I will tell you two things I know about Mike Ross.
One is that he is running for governor in 2014, information I've gleaned from him, albeit in a cryptic way.
"I think you know what I'm planning on doing in 2014," he has said more than once in conversations about the politics of something or other.
If you don't believe him or me, talk to Attorney General Dustin McDaniel, with whom Ross likely will tangle in the Democratic gubernatorial primary.
If not otherwise busy bragging in a public service spot about fighting internet child predators with money from lawsuit settlements to which he gets to help himself, McDaniel would tell you about people telling him that Ross has been going around saying tacky things about him.
Dustin might even give you some vice versa, some tit for tat, on that.
The second thing I can tell you about Ross is that whatever he is saying or doing is politically calculated. This is approximately the most thorough political animal I know.
More than one liberal Democrat in Ross' Fourth District of southern Arkansas — and there is more than one, if just that — can relate that Ross has looked them in the eye and told them they could rail against his Blue-Dog conservatism all they wanted, but that he knew full well how to get elected in the part of the world he represented.
Back when he first ran for Congress, I was casting him as a bit of a lightweight, based on the fact that I first knew him as a bright-eyed kid driving around Bill Clinton and later knew him as a garden-variety state senator doing mostly what Mike Beebe told him, which was generally all right.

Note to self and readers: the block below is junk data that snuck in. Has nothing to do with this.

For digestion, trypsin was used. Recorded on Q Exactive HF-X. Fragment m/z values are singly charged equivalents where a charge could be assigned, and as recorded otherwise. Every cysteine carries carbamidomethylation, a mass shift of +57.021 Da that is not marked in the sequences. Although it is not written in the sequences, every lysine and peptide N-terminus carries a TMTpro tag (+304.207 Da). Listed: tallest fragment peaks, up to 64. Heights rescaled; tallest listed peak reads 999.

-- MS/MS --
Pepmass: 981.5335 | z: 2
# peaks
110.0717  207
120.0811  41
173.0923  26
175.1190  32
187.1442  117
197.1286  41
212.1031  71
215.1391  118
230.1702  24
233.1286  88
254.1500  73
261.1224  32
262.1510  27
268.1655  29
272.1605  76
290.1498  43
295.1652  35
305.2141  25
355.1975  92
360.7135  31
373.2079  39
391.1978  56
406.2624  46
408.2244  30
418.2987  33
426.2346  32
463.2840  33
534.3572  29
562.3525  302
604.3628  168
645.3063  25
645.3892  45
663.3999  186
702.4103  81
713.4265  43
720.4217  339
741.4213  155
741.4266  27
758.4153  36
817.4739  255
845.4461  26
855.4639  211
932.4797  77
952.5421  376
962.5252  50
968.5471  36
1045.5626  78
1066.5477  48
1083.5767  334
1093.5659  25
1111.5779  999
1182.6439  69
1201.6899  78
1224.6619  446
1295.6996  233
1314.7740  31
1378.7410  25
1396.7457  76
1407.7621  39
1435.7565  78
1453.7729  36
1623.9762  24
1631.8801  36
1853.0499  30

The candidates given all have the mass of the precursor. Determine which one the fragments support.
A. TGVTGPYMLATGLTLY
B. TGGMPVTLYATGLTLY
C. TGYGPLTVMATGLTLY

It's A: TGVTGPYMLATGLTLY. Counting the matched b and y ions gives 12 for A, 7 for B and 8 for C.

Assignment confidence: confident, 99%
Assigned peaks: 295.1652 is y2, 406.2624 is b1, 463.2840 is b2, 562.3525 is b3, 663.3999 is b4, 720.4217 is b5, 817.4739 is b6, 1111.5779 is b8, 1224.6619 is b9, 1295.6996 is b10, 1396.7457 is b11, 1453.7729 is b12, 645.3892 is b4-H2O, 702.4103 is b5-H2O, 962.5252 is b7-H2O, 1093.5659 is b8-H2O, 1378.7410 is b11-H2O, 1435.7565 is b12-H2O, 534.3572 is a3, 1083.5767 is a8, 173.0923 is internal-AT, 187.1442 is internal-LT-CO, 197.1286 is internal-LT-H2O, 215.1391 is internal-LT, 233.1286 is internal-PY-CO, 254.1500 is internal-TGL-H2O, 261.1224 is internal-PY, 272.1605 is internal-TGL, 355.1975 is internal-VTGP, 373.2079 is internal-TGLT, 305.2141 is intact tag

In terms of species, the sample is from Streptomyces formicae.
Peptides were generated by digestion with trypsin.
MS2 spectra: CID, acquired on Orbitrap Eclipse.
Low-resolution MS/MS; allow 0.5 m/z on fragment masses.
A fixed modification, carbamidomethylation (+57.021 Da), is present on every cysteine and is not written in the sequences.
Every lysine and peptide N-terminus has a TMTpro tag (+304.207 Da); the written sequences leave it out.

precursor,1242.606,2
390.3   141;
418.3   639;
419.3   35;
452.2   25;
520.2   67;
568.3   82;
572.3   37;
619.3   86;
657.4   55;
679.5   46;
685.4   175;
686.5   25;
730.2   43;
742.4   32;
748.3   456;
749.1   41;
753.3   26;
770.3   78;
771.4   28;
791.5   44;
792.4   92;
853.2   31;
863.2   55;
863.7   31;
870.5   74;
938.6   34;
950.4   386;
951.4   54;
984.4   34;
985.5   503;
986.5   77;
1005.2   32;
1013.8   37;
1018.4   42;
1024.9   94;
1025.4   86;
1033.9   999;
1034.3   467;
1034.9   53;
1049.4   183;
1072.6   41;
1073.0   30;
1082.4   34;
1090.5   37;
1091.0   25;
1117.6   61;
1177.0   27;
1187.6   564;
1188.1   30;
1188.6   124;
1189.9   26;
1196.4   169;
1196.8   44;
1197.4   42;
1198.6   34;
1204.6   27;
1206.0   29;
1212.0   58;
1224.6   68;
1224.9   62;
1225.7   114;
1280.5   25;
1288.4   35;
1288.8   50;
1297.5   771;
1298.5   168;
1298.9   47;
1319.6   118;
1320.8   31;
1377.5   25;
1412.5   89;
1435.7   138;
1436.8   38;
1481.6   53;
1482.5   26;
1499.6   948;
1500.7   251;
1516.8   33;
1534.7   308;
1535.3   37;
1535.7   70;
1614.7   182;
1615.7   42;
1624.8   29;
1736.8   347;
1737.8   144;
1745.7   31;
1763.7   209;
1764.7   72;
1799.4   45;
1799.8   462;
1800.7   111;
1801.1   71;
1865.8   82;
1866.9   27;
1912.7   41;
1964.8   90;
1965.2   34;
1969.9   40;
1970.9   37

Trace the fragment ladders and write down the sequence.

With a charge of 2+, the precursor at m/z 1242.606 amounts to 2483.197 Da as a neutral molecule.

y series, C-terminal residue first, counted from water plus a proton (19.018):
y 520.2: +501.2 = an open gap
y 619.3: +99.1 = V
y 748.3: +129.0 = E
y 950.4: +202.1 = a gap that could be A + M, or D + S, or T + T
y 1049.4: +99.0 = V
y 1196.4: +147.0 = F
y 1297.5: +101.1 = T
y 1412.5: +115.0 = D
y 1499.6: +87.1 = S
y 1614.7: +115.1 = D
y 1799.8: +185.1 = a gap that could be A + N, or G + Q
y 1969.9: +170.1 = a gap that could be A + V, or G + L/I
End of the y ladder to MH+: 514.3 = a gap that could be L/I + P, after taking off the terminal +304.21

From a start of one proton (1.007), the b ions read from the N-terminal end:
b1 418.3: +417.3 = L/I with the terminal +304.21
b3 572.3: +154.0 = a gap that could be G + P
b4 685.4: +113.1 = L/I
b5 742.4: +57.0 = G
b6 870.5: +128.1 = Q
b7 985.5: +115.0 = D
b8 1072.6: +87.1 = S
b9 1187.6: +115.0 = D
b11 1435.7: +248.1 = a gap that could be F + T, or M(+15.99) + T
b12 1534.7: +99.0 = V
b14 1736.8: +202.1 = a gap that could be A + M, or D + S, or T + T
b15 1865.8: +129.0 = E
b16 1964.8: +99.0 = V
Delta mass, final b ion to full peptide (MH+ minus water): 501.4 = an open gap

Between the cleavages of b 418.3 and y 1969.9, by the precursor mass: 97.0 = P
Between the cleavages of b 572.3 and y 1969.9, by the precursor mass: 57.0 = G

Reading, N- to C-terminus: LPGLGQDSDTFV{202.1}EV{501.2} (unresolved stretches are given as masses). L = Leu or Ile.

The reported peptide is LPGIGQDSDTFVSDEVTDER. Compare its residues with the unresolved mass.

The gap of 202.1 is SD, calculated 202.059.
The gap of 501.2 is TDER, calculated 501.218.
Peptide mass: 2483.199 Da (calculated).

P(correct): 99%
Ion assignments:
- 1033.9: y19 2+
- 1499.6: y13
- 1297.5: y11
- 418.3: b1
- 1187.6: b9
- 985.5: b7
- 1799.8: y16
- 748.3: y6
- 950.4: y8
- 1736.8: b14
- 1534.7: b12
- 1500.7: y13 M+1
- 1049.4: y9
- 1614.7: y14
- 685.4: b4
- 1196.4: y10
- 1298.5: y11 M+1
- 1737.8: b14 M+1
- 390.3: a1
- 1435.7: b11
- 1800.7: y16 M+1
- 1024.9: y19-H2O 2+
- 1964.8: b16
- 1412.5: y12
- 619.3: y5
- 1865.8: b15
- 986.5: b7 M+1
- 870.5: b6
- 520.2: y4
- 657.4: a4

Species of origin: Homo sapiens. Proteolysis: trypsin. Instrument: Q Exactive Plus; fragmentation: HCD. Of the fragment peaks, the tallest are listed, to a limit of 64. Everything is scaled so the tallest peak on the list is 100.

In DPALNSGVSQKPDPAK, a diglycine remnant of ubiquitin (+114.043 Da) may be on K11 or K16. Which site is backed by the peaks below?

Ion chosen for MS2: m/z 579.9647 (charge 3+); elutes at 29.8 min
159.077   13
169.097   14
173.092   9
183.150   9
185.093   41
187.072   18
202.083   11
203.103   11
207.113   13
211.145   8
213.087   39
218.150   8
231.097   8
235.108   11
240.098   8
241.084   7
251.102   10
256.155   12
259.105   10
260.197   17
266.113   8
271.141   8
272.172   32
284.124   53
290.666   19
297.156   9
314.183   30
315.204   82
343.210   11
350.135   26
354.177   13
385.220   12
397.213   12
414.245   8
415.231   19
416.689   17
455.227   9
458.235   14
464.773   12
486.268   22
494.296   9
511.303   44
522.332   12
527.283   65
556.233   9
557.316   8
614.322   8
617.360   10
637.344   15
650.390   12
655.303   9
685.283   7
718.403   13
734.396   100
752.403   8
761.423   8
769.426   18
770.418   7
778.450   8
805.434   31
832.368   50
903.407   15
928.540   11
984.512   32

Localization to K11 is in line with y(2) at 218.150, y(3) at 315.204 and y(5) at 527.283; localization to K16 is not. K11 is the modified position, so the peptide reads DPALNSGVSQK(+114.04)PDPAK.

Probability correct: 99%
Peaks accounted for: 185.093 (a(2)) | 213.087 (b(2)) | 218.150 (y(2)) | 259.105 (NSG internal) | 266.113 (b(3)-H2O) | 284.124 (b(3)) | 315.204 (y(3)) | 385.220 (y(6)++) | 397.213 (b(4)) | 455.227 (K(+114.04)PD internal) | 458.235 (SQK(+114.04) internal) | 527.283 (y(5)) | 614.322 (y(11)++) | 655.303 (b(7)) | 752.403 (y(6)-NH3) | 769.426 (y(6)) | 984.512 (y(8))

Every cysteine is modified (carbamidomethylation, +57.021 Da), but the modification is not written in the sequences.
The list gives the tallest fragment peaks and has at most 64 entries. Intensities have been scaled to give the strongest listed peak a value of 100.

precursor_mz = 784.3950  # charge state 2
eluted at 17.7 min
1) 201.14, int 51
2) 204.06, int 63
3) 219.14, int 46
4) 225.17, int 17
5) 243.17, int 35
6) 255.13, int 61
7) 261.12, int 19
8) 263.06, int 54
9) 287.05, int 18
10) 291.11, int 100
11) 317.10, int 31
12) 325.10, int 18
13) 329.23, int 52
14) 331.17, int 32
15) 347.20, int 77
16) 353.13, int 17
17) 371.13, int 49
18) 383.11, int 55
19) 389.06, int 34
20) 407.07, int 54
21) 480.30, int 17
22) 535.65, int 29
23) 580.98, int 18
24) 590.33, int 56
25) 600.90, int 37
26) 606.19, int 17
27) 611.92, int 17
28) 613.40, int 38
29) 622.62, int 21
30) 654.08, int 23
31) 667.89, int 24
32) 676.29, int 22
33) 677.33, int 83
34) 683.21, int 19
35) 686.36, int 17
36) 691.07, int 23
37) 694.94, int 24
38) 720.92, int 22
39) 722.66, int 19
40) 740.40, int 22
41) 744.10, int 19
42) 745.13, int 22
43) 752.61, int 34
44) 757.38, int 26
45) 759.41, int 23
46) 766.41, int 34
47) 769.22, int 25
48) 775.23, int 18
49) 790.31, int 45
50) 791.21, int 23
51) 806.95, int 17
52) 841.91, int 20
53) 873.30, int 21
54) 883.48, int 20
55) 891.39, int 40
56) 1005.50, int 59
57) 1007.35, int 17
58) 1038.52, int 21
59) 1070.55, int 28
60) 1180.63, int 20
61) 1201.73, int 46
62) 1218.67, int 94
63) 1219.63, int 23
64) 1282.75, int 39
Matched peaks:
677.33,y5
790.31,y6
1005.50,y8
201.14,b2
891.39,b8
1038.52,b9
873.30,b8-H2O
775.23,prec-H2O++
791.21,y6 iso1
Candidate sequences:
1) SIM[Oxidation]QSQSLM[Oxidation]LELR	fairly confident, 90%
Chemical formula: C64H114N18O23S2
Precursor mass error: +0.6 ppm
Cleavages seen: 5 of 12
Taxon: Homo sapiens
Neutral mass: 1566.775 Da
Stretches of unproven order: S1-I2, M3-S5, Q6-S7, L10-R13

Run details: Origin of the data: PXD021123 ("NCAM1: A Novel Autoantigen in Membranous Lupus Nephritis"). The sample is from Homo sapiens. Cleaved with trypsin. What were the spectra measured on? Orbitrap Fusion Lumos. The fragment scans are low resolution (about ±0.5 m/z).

My view changed one summer day as Ross and I rode back from the Hope Watermelon Festival to Ross' campaign headquarters in Prescott, and as Ross began to analyze the cross-tabular data of his latest polling. This was poll savvy of obsessive proportion and near-Clintonian insight.
When Ross got up Saturday night at the state Democrats' Jefferson-Jackson Day dinner and railed against those no-account Republicans in Washington, it meant one thing and one thing alone: He has sized up the emergence of a new two-party Arkansas and determined that it all tends to make a Democratic primary — like the one he'll have with McDaniel in 2014 — more a partisan contest than the general one tantamount to election that it used to be.
Then when Ross called a news conference Monday morning to announce he will not seek congressional re-election next year, it meant one thing and one thing only: Running once more for Congress and serving one more term in Washington would not well serve his gubernatorial campaign of 2014.
For one thing, big corporate Republican money already had been pledged to beat him up via attack ads over the next several months, threatening damage that could be residual.
For another, loitering around as a minority Democratic congressman in Washington in 2013-14 — as part of a dysfunctional system and as a subject of Nancy Pelosi's standard liberal orthodoxy — is no way to be running for governor of Arkansas.
The broader question now is whether Ross's departure makes it likely that the Fourth District will now join the rest of the state in making the final transition from Republican in disguise to real Republican.
I would remind you the Fourth District did that long ago, with Jay Dickey.
To win, a Democrat will need to be as good a politician as Ross. I can't identify such a Democrat at present.
At this point I'd give tea party pageanteer Beth Anne Rankin, the Sarah Palin wannabe of Arkansas, a decent shot.